The next question that I must answer in my academic pursuits is why would a Christian get their PhD in the Old Testament? Wouldn’t you rather learn about Jesus? Isn’t Paul more edifying and instructive? Well the answers to those questions may be yes, for some. But I have always found the Old Testament (I do not say Hebrew Bible because I am thinking of both the MT and LXX, as I will be studying both) to be fascinating, edifying and immensely instructive. I have also found the OT incredibly difficult. Many of the most difficult issues in the Bible, especially those that repulse non-Christians, come from the OT. For this reason I feel the need to truly understand this greater half of the Christian Bible.
The OT also has the uncanny ability to be inexhaustible (I do not mean that the NT does not, but the OT does in a different way, as we will see presently). As a boy, my Mom tried all the tricks to get me to read my Bible. The most successful ‘trick’ was to point me to all the warfare and violent passages of the OT. I remember vividly reading about Ehud the left-handed judge and David’s mighty men. Nothing sounded more un-Biblical to me than these passages of testosterone filled heroism and unmitigated gore. They were fascinating to me as adventure stories on a very basic level and they got me asking questions about God and his dealings with people. I am now, however, going to study one of those stories (David and Goliath) on the most detailed level, a PhD dissertation, and I know without a shadow of a doubt that that text will not disappoint me on any level. My point is this, the OT narratives have the incredible ability of distilling their main messages to the most basic level where they are understandable to simple readers (not that there are not some significantly R-rated parts of the Bible that children should not read, there are), but on the other hand the OT was written with such literary sophistication and depth of meaning that a short passage can sustain a great deal of study and illumine a whole array of meaning. This is part of what draws me to the OT.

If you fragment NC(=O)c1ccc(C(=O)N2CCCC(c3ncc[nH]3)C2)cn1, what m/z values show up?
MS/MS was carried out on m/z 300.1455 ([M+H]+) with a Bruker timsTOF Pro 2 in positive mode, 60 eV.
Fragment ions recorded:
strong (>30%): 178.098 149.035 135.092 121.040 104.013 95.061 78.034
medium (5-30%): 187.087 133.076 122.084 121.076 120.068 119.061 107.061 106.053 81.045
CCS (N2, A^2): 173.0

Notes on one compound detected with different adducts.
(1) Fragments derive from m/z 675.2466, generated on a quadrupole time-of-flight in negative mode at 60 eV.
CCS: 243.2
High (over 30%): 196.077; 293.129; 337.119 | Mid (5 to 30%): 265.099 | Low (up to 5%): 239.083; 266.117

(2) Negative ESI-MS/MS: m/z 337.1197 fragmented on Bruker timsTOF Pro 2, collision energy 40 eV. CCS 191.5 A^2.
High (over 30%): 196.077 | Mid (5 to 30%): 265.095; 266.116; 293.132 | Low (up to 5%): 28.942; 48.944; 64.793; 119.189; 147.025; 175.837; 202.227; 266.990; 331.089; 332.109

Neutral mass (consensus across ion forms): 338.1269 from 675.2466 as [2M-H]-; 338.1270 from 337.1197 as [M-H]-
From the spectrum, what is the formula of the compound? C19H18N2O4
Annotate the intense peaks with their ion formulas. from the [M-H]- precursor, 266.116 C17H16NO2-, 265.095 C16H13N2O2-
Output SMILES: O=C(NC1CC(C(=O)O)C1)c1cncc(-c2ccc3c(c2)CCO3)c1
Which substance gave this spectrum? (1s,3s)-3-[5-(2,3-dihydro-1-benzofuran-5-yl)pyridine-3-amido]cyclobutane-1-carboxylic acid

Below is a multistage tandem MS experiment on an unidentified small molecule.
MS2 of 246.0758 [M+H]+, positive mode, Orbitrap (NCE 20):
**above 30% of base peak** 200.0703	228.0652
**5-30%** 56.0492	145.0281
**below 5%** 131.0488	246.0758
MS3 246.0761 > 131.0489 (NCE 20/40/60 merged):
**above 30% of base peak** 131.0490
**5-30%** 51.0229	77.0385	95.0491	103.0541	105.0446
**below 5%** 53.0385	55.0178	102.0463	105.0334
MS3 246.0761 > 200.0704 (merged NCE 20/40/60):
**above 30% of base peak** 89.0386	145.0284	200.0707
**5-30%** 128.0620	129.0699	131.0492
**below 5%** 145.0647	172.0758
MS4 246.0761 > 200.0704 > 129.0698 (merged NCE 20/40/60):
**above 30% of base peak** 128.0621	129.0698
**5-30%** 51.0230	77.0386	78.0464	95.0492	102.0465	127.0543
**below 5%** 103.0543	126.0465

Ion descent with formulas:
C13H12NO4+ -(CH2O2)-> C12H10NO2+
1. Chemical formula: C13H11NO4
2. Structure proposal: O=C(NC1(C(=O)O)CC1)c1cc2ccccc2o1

I am, however, a Christian and the NT is immensely important to me. I will always read the NT and I will always be a student of it. However, I have a sneaking suspicion that many of us Christians read our Bibles in the wrong direction…back to front. I have heard it said numerous times that it is only in light of the NT that the OT can be understood. This seems fundamentally backwards to me. I am more of the opinion that only in light of the OT can the NT be understood! Try reading the Return of the King without having previously read the Fellowship of the Ring and the Two Towers. You have no idea what this great climax is about. I feel the same way about the NT. Now, that does not mean that knowing where the story ends (NT) does not illuminate more precisely what has gone before. Any good novel reveals new information on a multiple readings because you know where the story is going. But that doesn’t mean that you should read the end first. So in my desire to understand the NT I find it necessary to start with the OT.
Furthermore, I have a suspicion that the OT is significantly under-appreciated within Christian circles. Aside from Psalms and Proverbs I don’t think the OT is widely read. I think this is incredibly unfortunate. Let me give you one anecdotal example of why this is so. When my dad told his friend Tony Campolo, that his son would be pursuing a PhD in the Old Testament, he said this: “That’s great. We need people to read the OT. You can know Jesus from the NT but YOU DON’T KNOW GOD, unless you read the OT!” I think he may have been intentionally overstating the issue, but I think he’s got a point. Thus, I will be studying the OT, as the greater half of the Christian Bible.